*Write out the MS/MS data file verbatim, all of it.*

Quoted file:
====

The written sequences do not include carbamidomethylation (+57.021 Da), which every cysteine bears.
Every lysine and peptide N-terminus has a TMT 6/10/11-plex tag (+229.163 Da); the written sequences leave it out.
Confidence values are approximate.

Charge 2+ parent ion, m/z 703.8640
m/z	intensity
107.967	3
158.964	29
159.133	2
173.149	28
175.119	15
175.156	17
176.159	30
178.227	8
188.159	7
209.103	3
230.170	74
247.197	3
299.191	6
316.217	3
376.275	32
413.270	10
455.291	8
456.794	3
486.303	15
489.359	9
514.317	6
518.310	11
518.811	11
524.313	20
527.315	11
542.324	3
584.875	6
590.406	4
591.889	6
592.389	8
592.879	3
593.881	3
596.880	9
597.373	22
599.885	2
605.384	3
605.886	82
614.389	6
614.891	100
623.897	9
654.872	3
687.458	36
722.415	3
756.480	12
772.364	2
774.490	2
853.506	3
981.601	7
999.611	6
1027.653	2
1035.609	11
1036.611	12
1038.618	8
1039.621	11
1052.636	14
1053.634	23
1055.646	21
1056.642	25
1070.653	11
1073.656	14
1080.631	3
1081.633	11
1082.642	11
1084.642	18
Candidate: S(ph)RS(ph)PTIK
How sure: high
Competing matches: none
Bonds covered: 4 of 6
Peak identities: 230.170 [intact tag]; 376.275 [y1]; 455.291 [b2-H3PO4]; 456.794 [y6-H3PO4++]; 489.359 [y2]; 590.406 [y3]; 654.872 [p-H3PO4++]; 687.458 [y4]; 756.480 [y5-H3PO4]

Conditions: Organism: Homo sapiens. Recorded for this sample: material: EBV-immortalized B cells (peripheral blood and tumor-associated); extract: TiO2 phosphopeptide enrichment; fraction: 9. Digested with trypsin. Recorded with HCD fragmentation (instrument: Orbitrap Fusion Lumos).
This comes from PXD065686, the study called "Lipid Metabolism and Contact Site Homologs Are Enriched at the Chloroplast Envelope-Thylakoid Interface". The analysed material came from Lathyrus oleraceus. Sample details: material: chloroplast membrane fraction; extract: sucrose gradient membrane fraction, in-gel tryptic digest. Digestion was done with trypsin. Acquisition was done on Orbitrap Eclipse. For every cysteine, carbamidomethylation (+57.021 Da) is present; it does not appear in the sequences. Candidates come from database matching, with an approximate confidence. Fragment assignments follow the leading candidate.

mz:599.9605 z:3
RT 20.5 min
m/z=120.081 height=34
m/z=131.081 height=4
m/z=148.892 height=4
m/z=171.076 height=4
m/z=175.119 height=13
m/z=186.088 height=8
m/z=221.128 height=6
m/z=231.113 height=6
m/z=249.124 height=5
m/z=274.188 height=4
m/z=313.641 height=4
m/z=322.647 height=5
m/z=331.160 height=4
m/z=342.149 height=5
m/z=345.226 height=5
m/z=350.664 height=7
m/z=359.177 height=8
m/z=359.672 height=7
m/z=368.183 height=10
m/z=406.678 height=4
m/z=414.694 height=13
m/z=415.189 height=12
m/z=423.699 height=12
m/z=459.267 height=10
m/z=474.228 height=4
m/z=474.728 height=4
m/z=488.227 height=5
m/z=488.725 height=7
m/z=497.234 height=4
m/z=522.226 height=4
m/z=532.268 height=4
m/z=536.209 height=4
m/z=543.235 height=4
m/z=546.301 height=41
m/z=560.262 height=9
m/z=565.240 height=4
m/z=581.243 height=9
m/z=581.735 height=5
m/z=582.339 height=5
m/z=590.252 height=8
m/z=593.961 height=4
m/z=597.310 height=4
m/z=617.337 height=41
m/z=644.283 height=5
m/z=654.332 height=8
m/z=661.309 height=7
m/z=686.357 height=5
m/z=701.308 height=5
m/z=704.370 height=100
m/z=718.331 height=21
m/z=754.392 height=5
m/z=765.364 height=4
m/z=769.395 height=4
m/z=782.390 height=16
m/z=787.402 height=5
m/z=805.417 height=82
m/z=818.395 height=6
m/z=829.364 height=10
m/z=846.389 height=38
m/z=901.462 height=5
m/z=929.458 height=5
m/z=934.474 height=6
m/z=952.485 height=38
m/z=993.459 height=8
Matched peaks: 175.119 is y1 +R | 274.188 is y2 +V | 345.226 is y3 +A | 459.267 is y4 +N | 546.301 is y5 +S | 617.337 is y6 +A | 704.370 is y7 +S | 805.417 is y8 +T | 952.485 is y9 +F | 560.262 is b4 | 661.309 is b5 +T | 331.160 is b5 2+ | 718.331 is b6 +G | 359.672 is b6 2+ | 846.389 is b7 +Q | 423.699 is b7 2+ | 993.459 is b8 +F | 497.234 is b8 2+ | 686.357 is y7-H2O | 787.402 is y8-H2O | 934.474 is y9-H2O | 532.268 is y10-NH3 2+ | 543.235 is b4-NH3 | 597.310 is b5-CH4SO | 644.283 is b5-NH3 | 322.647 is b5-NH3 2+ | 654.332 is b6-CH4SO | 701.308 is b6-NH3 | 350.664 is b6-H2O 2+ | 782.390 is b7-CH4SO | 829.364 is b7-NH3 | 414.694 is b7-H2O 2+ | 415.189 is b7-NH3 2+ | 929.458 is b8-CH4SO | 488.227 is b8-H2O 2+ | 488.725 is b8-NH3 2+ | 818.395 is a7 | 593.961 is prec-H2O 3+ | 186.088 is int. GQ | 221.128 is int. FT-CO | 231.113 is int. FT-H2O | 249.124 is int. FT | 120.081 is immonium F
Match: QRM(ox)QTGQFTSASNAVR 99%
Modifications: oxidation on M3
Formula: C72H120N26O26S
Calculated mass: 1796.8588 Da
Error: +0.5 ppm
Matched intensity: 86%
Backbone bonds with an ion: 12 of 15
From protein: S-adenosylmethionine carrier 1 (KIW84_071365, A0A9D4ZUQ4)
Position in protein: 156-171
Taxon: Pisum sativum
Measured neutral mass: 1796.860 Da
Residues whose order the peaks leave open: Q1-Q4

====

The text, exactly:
The written sequences do not include carbamidomethylation (+57.021 Da), which every cysteine bears.
Every lysine and peptide N-terminus has a TMT 6/10/11-plex tag (+229.163 Da); the written sequences leave it out.
Confidence values are approximate.

Charge 2+ parent ion, m/z 703.8640
m/z	intensity
107.967	3
158.964	29
159.133	2
173.149	28
175.119	15
175.156	17
176.159	30
178.227	8
188.159	7
209.103	3
230.170	74
247.197	3
299.191	6
316.217	3
376.275	32
413.270	10
455.291	8
456.794	3
486.303	15
489.359	9
514.317	6
518.310	11
518.811	11
524.313	20
527.315	11
542.324	3
584.875	6
590.406	4
591.889	6
592.389	8
592.879	3
593.881	3
596.880	9
597.373	22
599.885	2
605.384	3
605.886	82
614.389	6
614.891	100
623.897	9
654.872	3
687.458	36
722.415	3
756.480	12
772.364	2
774.490	2
853.506	3
981.601	7
999.611	6
1027.653	2
1035.609	11
1036.611	12
1038.618	8
1039.621	11
1052.636	14
1053.634	23
1055.646	21
1056.642	25
1070.653	11
1073.656	14
1080.631	3
1081.633	11
1082.642	11
1084.642	18
Candidate: S(ph)RS(ph)PTIK
How sure: high
Competing matches: none
Bonds covered: 4 of 6
Peak identities: 230.170 [intact tag]; 376.275 [y1]; 455.291 [b2-H3PO4]; 456.794 [y6-H3PO4++]; 489.359 [y2]; 590.406 [y3]; 654.872 [p-H3PO4++]; 687.458 [y4]; 756.480 [y5-H3PO4]

Conditions: Organism: Homo sapiens. Recorded for this sample: material: EBV-immortalized B cells (peripheral blood and tumor-associated); extract: TiO2 phosphopeptide enrichment; fraction: 9. Digested with trypsin. Recorded with HCD fragmentation (instrument: Orbitrap Fusion Lumos).
This comes from PXD065686, the study called "Lipid Metabolism and Contact Site Homologs Are Enriched at the Chloroplast Envelope-Thylakoid Interface". The analysed material came from Lathyrus oleraceus. Sample details: material: chloroplast membrane fraction; extract: sucrose gradient membrane fraction, in-gel tryptic digest. Digestion was done with trypsin. Acquisition was done on Orbitrap Eclipse. For every cysteine, carbamidomethylation (+57.021 Da) is present; it does not appear in the sequences. Candidates come from database matching, with an approximate confidence. Fragment assignments follow the leading candidate.

mz:599.9605 z:3
RT 20.5 min
m/z=120.081 height=34
m/z=131.081 height=4
m/z=148.892 height=4
m/z=171.076 height=4
m/z=175.119 height=13
m/z=186.088 height=8
m/z=221.128 height=6
m/z=231.113 height=6
m/z=249.124 height=5
m/z=274.188 height=4
m/z=313.641 height=4
m/z=322.647 height=5
m/z=331.160 height=4
m/z=342.149 height=5
m/z=345.226 height=5
m/z=350.664 height=7
m/z=359.177 height=8
m/z=359.672 height=7
m/z=368.183 height=10
m/z=406.678 height=4
m/z=414.694 height=13
m/z=415.189 height=12
m/z=423.699 height=12
m/z=459.267 height=10
m/z=474.228 height=4
m/z=474.728 height=4
m/z=488.227 height=5
m/z=488.725 height=7
m/z=497.234 height=4
m/z=522.226 height=4
m/z=532.268 height=4
m/z=536.209 height=4
m/z=543.235 height=4
m/z=546.301 height=41
m/z=560.262 height=9
m/z=565.240 height=4
m/z=581.243 height=9
m/z=581.735 height=5
m/z=582.339 height=5
m/z=590.252 height=8
m/z=593.961 height=4
m/z=597.310 height=4
m/z=617.337 height=41
m/z=644.283 height=5
m/z=654.332 height=8
m/z=661.309 height=7
m/z=686.357 height=5
m/z=701.308 height=5
m/z=704.370 height=100
m/z=718.331 height=21
m/z=754.392 height=5
m/z=765.364 height=4
m/z=769.395 height=4
m/z=782.390 height=16
m/z=787.402 height=5
m/z=805.417 height=82
m/z=818.395 height=6
m/z=829.364 height=10
m/z=846.389 height=38
m/z=901.462 height=5
m/z=929.458 height=5
m/z=934.474 height=6
m/z=952.485 height=38
m/z=993.459 height=8
Matched peaks: 175.119 is y1 +R | 274.188 is y2 +V | 345.226 is y3 +A | 459.267 is y4 +N | 546.301 is y5 +S | 617.337 is y6 +A | 704.370 is y7 +S | 805.417 is y8 +T | 952.485 is y9 +F | 560.262 is b4 | 661.309 is b5 +T | 331.160 is b5 2+ | 718.331 is b6 +G | 359.672 is b6 2+ | 846.389 is b7 +Q | 423.699 is b7 2+ | 993.459 is b8 +F | 497.234 is b8 2+ | 686.357 is y7-H2O | 787.402 is y8-H2O | 934.474 is y9-H2O | 532.268 is y10-NH3 2+ | 543.235 is b4-NH3 | 597.310 is b5-CH4SO | 644.283 is b5-NH3 | 322.647 is b5-NH3 2+ | 654.332 is b6-CH4SO | 701.308 is b6-NH3 | 350.664 is b6-H2O 2+ | 782.390 is b7-CH4SO | 829.364 is b7-NH3 | 414.694 is b7-H2O 2+ | 415.189 is b7-NH3 2+ | 929.458 is b8-CH4SO | 488.227 is b8-H2O 2+ | 488.725 is b8-NH3 2+ | 818.395 is a7 | 593.961 is prec-H2O 3+ | 186.088 is int. GQ | 221.128 is int. FT-CO | 231.113 is int. FT-H2O | 249.124 is int. FT | 120.081 is immonium F
Match: QRM(ox)QTGQFTSASNAVR 99%
Modifications: oxidation on M3
Formula: C72H120N26O26S
Calculated mass: 1796.8588 Da
Error: +0.5 ppm
Matched intensity: 86%
Backbone bonds with an ion: 12 of 15
From protein: S-adenosylmethionine carrier 1 (KIW84_071365, A0A9D4ZUQ4)
Position in protein: 156-171
Taxon: Pisum sativum
Measured neutral mass: 1796.860 Da
Residues whose order the peaks leave open: Q1-Q4